Germany Trumps that with Headis
When I was teaching in Stockholm, my students introduced me to Swedish ping pong, known locally as Pingis. It’s the ping pong equivalent of drinking brännvin (alcohol distilled from fermented potatoes or grain) while eating a Swede favorite, maybe pickled herring, and dancing around a flowered maypole at Midsommar. It’s loopy, it’s done in a group, it’s fun, plus it gives Swedes a needed excuse to break loose from a society that for 364 days each year demands personal restraint, personal space, personal modesty and social tranquility.
Anyway, here is pingis–[youtube https://www.youtube.com/watch?v=8lyspYfPbTw]
Now you can compare it with a German version, headis–[youtube https://www.youtube.com/watch?v=Uv7PXJUhsJU]
Not to be completely outdone, when my family and I are at Red Pine Camp on Golden Lake Ontario every summer, we play outdoor ping pong–
@ profbruce @ quantum_entity
postscript: Bloomberg Businessweek reports–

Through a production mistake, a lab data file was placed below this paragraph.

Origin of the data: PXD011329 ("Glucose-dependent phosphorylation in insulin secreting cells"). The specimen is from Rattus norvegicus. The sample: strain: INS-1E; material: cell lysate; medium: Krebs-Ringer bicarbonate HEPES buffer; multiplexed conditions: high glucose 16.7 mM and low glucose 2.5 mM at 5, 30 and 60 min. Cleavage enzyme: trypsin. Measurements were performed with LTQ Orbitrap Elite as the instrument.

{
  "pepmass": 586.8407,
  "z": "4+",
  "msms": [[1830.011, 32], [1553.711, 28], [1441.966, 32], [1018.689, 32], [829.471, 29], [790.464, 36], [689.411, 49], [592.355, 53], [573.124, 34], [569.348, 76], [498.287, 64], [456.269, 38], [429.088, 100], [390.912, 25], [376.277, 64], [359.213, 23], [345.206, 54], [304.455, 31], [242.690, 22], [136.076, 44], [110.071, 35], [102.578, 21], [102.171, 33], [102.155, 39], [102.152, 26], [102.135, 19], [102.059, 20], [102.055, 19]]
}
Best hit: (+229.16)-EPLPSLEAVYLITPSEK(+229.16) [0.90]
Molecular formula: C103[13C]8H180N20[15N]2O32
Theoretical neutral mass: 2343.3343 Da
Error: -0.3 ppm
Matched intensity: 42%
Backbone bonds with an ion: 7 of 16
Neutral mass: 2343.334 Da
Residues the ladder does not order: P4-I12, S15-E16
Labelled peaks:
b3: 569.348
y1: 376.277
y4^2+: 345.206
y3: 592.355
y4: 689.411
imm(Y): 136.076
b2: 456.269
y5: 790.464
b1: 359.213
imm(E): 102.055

Ping pong is going upscale.
Long a mainstay of garages, basements and dives, the game is springing up at high-end bars, restaurants and hotels around the world.
Ping pong is one of the world’s most popular sports, played by some 300 million people, according to the International Table Tennis Federation in Lausanne, Switzerland. A record 330 million TV viewers watched the world championship in China that ended May 3, up a third from the previous year, the ITTF said.
“More people are playing, more people are taking interest; there’s the trend of all these table-tennis bars,” said Matthew Pound, promotion and media manager in Singapore for the federation.
Sales at Chicago-based Killerspin, which offers tables on its website priced from $269 to $4,999, have doubled annually the past three years, said founder Robert Blackwell Jr., a former professional player.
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